“This year will be my best ever. I want to wait until that’s done, then I’ll sell my company.” (a former client, spoken in early 2008).
As you can imagine, the “Great Recession” overran all of his hopes and financial plans several months after my client spoke these words. By January of 2009, when he expected to report his “best year ever”, GDP had dropped 5% and Standard & Poor’s index dropped 46%, his” best year ever” didn’t happen and his outlook for the next five years was down substantially.
I had lunch with that former client in 2011, and he was still waiting for his company to be worth what it was when he said those words. He was 64 when he decided to wait just 12 months. Five years later, he’s now 69 and still has most of his net worth in one, smaller, basket. Things are finally looking up now, and I hope that he’ll be able to sell his company sometime soon.
There are three messages in this story that are important for company owners to think about:
- The value of your company is driven by both internal and external factors. They don’t always work together. Waiting to maximize the value on internal factors doesn’t pay off if the external value drivers go the wrong way. On the flip side, if it is a “seller’s market (like it is today), take advantage of that and don’t wait to get everything inside the company perfect.
- Trying to squeeze the last few dollars out of a deal isn’t smart. The sure-fire plan to double earnings in the next quarter rarely happens smoothly. Even if it does, savvy buyers won’t pay a premium for a last-minute spike in earnings; experience shows that they’ll lessen the value of that by going back to a multi-year average of earnings for their valuation.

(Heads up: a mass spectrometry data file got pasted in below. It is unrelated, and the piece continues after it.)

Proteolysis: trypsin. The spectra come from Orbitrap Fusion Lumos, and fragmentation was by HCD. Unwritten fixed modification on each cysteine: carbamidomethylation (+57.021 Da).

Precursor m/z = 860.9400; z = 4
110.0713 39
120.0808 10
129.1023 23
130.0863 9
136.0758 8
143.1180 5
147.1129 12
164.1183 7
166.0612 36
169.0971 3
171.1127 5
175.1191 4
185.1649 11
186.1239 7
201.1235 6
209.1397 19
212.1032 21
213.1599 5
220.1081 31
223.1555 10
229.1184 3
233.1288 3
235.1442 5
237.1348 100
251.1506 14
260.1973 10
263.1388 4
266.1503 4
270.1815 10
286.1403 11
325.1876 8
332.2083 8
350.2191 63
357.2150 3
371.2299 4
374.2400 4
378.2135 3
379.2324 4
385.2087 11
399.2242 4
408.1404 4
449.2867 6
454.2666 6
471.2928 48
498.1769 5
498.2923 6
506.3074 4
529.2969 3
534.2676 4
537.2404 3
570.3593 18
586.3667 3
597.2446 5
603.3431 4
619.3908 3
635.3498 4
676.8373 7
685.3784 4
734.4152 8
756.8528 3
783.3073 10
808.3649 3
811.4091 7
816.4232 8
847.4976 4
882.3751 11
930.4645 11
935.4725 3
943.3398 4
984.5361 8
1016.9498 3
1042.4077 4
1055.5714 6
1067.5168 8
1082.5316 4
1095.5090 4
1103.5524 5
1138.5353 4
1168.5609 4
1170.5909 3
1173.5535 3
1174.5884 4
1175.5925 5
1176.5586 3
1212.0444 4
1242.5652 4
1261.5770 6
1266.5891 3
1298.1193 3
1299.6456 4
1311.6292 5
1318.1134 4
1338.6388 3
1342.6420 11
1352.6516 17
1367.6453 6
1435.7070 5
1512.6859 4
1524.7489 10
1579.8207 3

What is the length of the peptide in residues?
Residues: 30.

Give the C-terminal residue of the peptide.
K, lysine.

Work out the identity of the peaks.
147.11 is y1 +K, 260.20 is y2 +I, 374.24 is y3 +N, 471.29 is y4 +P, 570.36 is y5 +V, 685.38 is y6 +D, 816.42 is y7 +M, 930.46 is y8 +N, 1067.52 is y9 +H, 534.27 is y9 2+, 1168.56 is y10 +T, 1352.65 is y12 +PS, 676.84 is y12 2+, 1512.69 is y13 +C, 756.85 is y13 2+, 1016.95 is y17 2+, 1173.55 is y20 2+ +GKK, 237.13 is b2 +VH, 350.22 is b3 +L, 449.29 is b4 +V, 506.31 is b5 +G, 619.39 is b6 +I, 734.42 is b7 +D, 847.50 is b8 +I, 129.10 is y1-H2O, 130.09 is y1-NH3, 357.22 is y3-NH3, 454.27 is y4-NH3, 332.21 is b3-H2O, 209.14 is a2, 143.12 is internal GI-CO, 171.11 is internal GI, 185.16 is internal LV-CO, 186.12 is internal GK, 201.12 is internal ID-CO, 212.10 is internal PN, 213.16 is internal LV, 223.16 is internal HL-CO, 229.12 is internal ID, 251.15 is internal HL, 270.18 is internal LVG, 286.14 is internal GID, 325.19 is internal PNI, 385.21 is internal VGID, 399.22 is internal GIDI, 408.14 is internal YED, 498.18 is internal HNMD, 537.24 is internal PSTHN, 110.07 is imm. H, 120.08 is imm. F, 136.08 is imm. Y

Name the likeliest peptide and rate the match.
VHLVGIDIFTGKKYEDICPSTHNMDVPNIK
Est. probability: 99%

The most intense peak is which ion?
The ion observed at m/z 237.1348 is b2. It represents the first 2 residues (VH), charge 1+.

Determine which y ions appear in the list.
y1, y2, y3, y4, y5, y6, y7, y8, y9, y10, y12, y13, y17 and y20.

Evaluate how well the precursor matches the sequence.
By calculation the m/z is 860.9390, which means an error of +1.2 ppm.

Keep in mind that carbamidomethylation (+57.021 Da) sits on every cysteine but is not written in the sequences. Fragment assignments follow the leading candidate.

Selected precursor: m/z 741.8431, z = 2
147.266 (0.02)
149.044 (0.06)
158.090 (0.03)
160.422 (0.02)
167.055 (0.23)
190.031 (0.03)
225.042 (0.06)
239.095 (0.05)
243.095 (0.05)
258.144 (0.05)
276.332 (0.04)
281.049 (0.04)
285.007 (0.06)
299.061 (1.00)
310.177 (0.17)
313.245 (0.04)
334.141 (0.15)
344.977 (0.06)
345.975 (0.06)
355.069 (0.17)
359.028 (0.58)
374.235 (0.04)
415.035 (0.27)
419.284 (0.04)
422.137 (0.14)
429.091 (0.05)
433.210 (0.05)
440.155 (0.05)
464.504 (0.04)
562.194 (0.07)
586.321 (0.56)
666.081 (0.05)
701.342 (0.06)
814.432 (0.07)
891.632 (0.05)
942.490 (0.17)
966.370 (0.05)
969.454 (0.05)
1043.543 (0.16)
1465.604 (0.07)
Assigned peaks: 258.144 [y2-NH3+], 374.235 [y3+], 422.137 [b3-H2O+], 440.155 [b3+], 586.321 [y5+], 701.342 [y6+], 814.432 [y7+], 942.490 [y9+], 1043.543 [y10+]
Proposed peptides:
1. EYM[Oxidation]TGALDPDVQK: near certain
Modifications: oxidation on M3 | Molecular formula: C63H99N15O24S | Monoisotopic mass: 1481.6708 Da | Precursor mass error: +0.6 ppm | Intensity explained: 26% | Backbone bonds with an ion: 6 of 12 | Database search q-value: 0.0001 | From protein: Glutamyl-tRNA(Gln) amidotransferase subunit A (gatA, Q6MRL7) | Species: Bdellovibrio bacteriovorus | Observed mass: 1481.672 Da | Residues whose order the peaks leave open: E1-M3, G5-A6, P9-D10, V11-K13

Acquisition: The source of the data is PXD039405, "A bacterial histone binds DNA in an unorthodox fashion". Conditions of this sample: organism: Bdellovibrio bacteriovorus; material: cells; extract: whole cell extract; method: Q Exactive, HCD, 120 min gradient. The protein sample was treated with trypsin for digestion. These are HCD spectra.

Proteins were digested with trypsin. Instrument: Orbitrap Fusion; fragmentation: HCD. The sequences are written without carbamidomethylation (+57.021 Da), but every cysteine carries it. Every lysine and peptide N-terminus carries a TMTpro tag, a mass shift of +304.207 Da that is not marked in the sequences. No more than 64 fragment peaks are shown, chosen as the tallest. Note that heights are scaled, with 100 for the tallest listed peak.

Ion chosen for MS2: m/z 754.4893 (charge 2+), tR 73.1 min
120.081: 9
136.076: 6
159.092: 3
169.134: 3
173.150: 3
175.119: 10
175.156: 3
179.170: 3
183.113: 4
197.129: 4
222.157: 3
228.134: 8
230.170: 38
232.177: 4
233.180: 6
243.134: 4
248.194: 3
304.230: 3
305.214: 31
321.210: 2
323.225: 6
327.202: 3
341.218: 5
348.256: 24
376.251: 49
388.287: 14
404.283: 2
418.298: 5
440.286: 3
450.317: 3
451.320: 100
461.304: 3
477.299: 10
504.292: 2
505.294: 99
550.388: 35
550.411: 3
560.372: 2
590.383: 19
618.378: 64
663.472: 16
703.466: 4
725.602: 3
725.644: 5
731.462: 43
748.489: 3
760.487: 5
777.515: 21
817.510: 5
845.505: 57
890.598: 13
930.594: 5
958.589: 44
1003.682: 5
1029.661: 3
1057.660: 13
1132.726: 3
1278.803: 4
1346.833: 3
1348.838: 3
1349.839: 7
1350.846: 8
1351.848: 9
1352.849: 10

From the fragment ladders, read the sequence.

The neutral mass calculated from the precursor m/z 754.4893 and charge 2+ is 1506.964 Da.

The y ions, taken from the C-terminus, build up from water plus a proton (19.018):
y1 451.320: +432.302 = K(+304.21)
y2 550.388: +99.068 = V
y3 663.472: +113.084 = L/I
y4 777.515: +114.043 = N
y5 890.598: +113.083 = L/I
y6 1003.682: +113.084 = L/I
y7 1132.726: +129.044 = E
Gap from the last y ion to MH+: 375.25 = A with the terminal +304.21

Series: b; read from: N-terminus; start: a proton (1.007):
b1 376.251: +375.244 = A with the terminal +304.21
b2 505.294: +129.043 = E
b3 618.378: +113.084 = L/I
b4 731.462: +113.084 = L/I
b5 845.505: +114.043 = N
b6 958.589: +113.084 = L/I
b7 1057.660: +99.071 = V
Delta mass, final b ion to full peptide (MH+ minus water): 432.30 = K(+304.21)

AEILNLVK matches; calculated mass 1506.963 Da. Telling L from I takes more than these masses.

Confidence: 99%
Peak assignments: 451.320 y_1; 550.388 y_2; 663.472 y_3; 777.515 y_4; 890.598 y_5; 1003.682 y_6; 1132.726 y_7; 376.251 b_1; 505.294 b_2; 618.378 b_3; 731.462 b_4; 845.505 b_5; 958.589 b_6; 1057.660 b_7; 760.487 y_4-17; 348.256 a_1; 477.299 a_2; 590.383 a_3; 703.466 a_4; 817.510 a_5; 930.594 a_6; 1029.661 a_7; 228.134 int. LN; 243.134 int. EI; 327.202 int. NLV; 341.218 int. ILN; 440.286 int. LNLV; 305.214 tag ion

- Owning a private company is an inherently risky investment. Most of our clients have over half their net worth in a single investment whose value is subject to lots of outside forces. Its value is at risk of not just a big recession, but also risks like losing a key employee, losing a big customer, increased taxes, government regulation, worker’s compensation, interest rates, international politics, energy prices, health care laws, and more. If it looks like your internal value drivers are good and the external value drivers are good, then it is a good time to sell.
There are always reasons to delay a sale, but sooner is almost always better when most of your net worth is on the line.
Posted by John Hammett.